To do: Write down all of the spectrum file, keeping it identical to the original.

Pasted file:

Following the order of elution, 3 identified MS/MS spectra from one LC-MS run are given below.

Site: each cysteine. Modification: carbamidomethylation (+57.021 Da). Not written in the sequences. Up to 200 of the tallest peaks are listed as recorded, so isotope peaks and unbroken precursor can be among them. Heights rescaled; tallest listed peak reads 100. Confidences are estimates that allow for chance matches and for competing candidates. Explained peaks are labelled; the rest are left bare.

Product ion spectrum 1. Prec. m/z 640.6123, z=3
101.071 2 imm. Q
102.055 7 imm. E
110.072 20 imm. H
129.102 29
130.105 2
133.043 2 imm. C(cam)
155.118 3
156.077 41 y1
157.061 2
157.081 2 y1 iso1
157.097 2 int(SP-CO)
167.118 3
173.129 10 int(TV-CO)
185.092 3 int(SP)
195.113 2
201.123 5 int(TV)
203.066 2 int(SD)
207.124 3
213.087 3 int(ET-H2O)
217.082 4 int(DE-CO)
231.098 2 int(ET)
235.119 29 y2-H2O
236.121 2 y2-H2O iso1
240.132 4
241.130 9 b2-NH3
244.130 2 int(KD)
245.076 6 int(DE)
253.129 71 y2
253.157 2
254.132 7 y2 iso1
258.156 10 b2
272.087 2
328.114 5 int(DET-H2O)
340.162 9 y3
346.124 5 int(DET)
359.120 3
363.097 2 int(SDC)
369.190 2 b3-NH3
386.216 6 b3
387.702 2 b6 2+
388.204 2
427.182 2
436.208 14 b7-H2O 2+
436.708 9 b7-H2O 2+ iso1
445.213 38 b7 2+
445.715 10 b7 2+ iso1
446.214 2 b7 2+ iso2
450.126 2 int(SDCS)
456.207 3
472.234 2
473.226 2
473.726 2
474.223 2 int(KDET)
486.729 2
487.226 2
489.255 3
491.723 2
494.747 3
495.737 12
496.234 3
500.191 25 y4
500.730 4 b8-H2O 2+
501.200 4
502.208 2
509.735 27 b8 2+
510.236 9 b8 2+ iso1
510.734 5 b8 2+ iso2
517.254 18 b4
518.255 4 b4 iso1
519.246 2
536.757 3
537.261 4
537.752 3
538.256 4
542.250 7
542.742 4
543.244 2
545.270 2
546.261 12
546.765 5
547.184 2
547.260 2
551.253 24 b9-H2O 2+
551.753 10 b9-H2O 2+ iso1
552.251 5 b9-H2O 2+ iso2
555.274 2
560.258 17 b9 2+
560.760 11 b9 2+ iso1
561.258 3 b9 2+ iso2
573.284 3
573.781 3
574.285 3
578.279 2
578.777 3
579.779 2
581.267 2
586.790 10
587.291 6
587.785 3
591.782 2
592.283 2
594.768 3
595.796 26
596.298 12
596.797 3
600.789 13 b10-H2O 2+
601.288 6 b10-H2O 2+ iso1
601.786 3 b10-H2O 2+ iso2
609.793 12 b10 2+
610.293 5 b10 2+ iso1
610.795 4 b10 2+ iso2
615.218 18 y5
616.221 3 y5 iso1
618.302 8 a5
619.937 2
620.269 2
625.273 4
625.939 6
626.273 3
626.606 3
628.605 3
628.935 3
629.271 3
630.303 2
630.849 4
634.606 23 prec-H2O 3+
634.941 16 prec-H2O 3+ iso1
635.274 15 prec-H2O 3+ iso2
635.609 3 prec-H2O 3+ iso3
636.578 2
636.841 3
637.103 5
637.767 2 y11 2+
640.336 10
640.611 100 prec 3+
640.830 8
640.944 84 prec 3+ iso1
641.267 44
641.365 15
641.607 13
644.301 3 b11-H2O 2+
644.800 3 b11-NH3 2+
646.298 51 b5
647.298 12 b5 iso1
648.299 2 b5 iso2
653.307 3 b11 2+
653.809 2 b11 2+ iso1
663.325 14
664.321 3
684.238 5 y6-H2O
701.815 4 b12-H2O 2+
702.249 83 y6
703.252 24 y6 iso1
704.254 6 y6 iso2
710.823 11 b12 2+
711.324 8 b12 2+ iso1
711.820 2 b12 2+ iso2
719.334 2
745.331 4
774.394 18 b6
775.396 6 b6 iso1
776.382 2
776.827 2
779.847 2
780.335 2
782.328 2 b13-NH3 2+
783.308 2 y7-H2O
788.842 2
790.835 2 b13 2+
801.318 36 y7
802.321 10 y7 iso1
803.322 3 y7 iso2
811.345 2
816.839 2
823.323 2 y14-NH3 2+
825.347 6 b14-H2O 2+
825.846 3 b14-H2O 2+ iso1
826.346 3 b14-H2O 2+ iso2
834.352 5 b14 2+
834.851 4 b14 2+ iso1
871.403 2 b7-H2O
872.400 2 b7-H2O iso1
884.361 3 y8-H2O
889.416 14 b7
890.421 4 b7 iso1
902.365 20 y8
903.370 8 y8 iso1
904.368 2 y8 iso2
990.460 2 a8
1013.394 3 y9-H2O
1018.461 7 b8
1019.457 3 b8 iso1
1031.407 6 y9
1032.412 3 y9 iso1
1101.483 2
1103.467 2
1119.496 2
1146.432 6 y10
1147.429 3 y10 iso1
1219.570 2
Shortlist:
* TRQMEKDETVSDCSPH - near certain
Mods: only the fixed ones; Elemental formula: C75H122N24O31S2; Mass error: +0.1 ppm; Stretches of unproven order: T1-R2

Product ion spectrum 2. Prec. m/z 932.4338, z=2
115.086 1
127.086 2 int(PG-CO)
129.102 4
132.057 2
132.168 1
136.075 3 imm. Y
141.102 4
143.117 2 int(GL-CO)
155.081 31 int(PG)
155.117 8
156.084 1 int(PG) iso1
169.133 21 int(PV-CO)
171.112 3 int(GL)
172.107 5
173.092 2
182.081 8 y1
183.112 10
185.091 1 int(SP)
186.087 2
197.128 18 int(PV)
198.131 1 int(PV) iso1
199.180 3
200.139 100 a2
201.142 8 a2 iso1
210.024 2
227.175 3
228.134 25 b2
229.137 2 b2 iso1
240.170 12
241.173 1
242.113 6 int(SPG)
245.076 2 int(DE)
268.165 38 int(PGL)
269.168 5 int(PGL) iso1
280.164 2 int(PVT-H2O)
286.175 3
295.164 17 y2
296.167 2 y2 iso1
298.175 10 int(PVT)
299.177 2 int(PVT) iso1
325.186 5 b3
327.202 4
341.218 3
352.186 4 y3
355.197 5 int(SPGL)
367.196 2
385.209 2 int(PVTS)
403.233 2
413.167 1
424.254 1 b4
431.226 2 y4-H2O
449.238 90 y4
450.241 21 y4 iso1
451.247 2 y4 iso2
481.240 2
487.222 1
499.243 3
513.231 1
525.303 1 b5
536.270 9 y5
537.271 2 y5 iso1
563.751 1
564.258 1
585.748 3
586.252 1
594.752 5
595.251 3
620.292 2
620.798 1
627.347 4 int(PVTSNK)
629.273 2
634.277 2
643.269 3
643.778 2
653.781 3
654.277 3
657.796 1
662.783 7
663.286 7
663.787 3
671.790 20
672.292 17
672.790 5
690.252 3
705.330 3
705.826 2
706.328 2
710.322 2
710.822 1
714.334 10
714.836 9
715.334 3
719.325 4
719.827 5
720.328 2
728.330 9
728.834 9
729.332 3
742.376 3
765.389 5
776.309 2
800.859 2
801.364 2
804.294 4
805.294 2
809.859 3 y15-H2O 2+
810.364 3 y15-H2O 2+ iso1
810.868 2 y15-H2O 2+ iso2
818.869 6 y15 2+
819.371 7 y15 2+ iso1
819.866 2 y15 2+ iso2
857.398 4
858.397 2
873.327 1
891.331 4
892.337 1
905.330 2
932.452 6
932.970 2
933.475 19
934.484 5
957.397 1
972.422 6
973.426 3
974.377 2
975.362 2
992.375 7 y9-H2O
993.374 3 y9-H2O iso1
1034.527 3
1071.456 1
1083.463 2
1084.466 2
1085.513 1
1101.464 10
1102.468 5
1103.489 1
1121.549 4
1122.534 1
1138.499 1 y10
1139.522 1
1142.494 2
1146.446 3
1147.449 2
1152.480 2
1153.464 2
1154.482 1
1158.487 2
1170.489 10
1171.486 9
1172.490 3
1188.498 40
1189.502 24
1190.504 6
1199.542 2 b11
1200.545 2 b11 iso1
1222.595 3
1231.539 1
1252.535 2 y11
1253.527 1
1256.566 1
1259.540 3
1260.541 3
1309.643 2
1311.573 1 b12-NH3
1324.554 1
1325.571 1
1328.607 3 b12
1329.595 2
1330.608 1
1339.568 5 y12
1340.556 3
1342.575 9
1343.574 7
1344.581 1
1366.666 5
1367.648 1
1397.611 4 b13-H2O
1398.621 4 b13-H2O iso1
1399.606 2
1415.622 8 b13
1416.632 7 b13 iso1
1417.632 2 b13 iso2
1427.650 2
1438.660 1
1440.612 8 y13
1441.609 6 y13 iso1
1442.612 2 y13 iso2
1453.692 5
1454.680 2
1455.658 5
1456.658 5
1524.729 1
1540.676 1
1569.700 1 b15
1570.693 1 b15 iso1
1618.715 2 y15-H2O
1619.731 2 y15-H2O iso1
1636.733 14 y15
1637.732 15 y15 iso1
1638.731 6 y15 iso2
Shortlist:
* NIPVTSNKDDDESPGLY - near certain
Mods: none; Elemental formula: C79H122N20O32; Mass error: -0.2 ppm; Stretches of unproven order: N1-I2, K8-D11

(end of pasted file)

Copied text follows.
Following the order of elution, 3 identified MS/MS spectra from one LC-MS run are given below.

Site: each cysteine. Modification: carbamidomethylation (+57.021 Da). Not written in the sequences. Up to 200 of the tallest peaks are listed as recorded, so isotope peaks and unbroken precursor can be among them. Heights rescaled; tallest listed peak reads 100. Confidences are estimates that allow for chance matches and for competing candidates. Explained peaks are labelled; the rest are left bare.

Product ion spectrum 1. Prec. m/z 640.6123, z=3
101.071 2 imm. Q
102.055 7 imm. E
110.072 20 imm. H
129.102 29
130.105 2
133.043 2 imm. C(cam)
155.118 3
156.077 41 y1
157.061 2
157.081 2 y1 iso1
157.097 2 int(SP-CO)
167.118 3
173.129 10 int(TV-CO)
185.092 3 int(SP)
195.113 2
201.123 5 int(TV)
203.066 2 int(SD)
207.124 3
213.087 3 int(ET-H2O)
217.082 4 int(DE-CO)
231.098 2 int(ET)
235.119 29 y2-H2O
236.121 2 y2-H2O iso1
240.132 4
241.130 9 b2-NH3
244.130 2 int(KD)
245.076 6 int(DE)
253.129 71 y2
253.157 2
254.132 7 y2 iso1
258.156 10 b2
272.087 2
328.114 5 int(DET-H2O)
340.162 9 y3
346.124 5 int(DET)
359.120 3
363.097 2 int(SDC)
369.190 2 b3-NH3
386.216 6 b3
387.702 2 b6 2+
388.204 2
427.182 2
436.208 14 b7-H2O 2+
436.708 9 b7-H2O 2+ iso1
445.213 38 b7 2+
445.715 10 b7 2+ iso1
446.214 2 b7 2+ iso2
450.126 2 int(SDCS)
456.207 3
472.234 2
473.226 2
473.726 2
474.223 2 int(KDET)
486.729 2
487.226 2
489.255 3
491.723 2
494.747 3
495.737 12
496.234 3
500.191 25 y4
500.730 4 b8-H2O 2+
501.200 4
502.208 2
509.735 27 b8 2+
510.236 9 b8 2+ iso1
510.734 5 b8 2+ iso2
517.254 18 b4
518.255 4 b4 iso1
519.246 2
536.757 3
537.261 4
537.752 3
538.256 4
542.250 7
542.742 4
543.244 2
545.270 2
546.261 12
546.765 5
547.184 2
547.260 2
551.253 24 b9-H2O 2+
551.753 10 b9-H2O 2+ iso1
552.251 5 b9-H2O 2+ iso2
555.274 2
560.258 17 b9 2+
560.760 11 b9 2+ iso1
561.258 3 b9 2+ iso2
573.284 3
573.781 3
574.285 3
578.279 2
578.777 3
579.779 2
581.267 2
586.790 10
587.291 6
587.785 3
591.782 2
592.283 2
594.768 3
595.796 26
596.298 12
596.797 3
600.789 13 b10-H2O 2+
601.288 6 b10-H2O 2+ iso1
601.786 3 b10-H2O 2+ iso2
609.793 12 b10 2+
610.293 5 b10 2+ iso1
610.795 4 b10 2+ iso2
615.218 18 y5
616.221 3 y5 iso1
618.302 8 a5
619.937 2
620.269 2
625.273 4
625.939 6
626.273 3
626.606 3
628.605 3
628.935 3
629.271 3
630.303 2
630.849 4
634.606 23 prec-H2O 3+
634.941 16 prec-H2O 3+ iso1
635.274 15 prec-H2O 3+ iso2
635.609 3 prec-H2O 3+ iso3
636.578 2
636.841 3
637.103 5
637.767 2 y11 2+
640.336 10
640.611 100 prec 3+
640.830 8
640.944 84 prec 3+ iso1
641.267 44
641.365 15
641.607 13
644.301 3 b11-H2O 2+
644.800 3 b11-NH3 2+
646.298 51 b5
647.298 12 b5 iso1
648.299 2 b5 iso2
653.307 3 b11 2+
653.809 2 b11 2+ iso1
663.325 14
664.321 3
684.238 5 y6-H2O
701.815 4 b12-H2O 2+
702.249 83 y6
703.252 24 y6 iso1
704.254 6 y6 iso2
710.823 11 b12 2+
711.324 8 b12 2+ iso1
711.820 2 b12 2+ iso2
719.334 2
745.331 4
774.394 18 b6
775.396 6 b6 iso1
776.382 2
776.827 2
779.847 2
780.335 2
782.328 2 b13-NH3 2+
783.308 2 y7-H2O
788.842 2
790.835 2 b13 2+
801.318 36 y7
802.321 10 y7 iso1
803.322 3 y7 iso2
811.345 2
816.839 2
823.323 2 y14-NH3 2+
825.347 6 b14-H2O 2+
825.846 3 b14-H2O 2+ iso1
826.346 3 b14-H2O 2+ iso2
834.352 5 b14 2+
834.851 4 b14 2+ iso1
871.403 2 b7-H2O
872.400 2 b7-H2O iso1
884.361 3 y8-H2O
889.416 14 b7
890.421 4 b7 iso1
902.365 20 y8
903.370 8 y8 iso1
904.368 2 y8 iso2
990.460 2 a8
1013.394 3 y9-H2O
1018.461 7 b8
1019.457 3 b8 iso1
1031.407 6 y9
1032.412 3 y9 iso1
1101.483 2
1103.467 2
1119.496 2
1146.432 6 y10
1147.429 3 y10 iso1
1219.570 2
Shortlist:
* TRQMEKDETVSDCSPH - near certain
Mods: only the fixed ones; Elemental formula: C75H122N24O31S2; Mass error: +0.1 ppm; Stretches of unproven order: T1-R2

Product ion spectrum 2. Prec. m/z 932.4338, z=2
115.086 1
127.086 2 int(PG-CO)
129.102 4
132.057 2
132.168 1
136.075 3 imm. Y
141.102 4
143.117 2 int(GL-CO)
155.081 31 int(PG)
155.117 8
156.084 1 int(PG) iso1
169.133 21 int(PV-CO)
171.112 3 int(GL)
172.107 5
173.092 2
182.081 8 y1
183.112 10
185.091 1 int(SP)
186.087 2
197.128 18 int(PV)
198.131 1 int(PV) iso1
199.180 3
200.139 100 a2
201.142 8 a2 iso1
210.024 2
227.175 3
228.134 25 b2
229.137 2 b2 iso1
240.170 12
241.173 1
242.113 6 int(SPG)
245.076 2 int(DE)
268.165 38 int(PGL)
269.168 5 int(PGL) iso1
280.164 2 int(PVT-H2O)
286.175 3
295.164 17 y2
296.167 2 y2 iso1
298.175 10 int(PVT)
299.177 2 int(PVT) iso1
325.186 5 b3
327.202 4
341.218 3
352.186 4 y3
355.197 5 int(SPGL)
367.196 2
385.209 2 int(PVTS)
403.233 2
413.167 1
424.254 1 b4
431.226 2 y4-H2O
449.238 90 y4
450.241 21 y4 iso1
451.247 2 y4 iso2
481.240 2
487.222 1
499.243 3
513.231 1
525.303 1 b5
536.270 9 y5
537.271 2 y5 iso1
563.751 1
564.258 1
585.748 3
586.252 1
594.752 5
595.251 3
620.292 2
620.798 1
627.347 4 int(PVTSNK)
629.273 2
634.277 2
643.269 3
643.778 2
653.781 3
654.277 3
657.796 1
662.783 7
663.286 7
663.787 3
671.790 20
672.292 17
672.790 5
690.252 3
705.330 3
705.826 2
706.328 2
710.322 2
710.822 1
714.334 10
714.836 9
715.334 3
719.325 4
719.827 5
720.328 2
728.330 9
728.834 9
729.332 3
742.376 3
765.389 5
776.309 2
800.859 2
801.364 2
804.294 4
805.294 2
809.859 3 y15-H2O 2+
810.364 3 y15-H2O 2+ iso1
810.868 2 y15-H2O 2+ iso2
818.869 6 y15 2+
819.371 7 y15 2+ iso1
819.866 2 y15 2+ iso2
857.398 4
858.397 2
873.327 1
891.331 4
892.337 1
905.330 2
932.452 6
932.970 2
933.475 19
934.484 5
957.397 1
972.422 6
973.426 3
974.377 2
975.362 2
992.375 7 y9-H2O
993.374 3 y9-H2O iso1
1034.527 3
1071.456 1
1083.463 2
1084.466 2
1085.513 1
1101.464 10
1102.468 5
1103.489 1
1121.549 4
1122.534 1
1138.499 1 y10
1139.522 1
1142.494 2
1146.446 3
1147.449 2
1152.480 2
1153.464 2
1154.482 1
1158.487 2
1170.489 10
1171.486 9
1172.490 3
1188.498 40
1189.502 24
1190.504 6
1199.542 2 b11
1200.545 2 b11 iso1
1222.595 3
1231.539 1
1252.535 2 y11
1253.527 1
1256.566 1
1259.540 3
1260.541 3
1309.643 2
1311.573 1 b12-NH3
1324.554 1
1325.571 1
1328.607 3 b12
1329.595 2
1330.608 1
1339.568 5 y12
1340.556 3
1342.575 9
1343.574 7
1344.581 1
1366.666 5
1367.648 1
1397.611 4 b13-H2O
1398.621 4 b13-H2O iso1
1399.606 2
1415.622 8 b13
1416.632 7 b13 iso1
1417.632 2 b13 iso2
1427.650 2
1438.660 1
1440.612 8 y13
1441.609 6 y13 iso1
1442.612 2 y13 iso2
1453.692 5
1454.680 2
1455.658 5
1456.658 5
1524.729 1
1540.676 1
1569.700 1 b15
1570.693 1 b15 iso1
1618.715 2 y15-H2O
1619.731 2 y15-H2O iso1
1636.733 14 y15
1637.732 15 y15 iso1
1638.731 6 y15 iso2
Shortlist:
* NIPVTSNKDDDESPGLY - near certain
Mods: none; Elemental formula: C79H122N20O32; Mass error: -0.2 ppm; Stretches of unproven order: N1-I2, K8-D11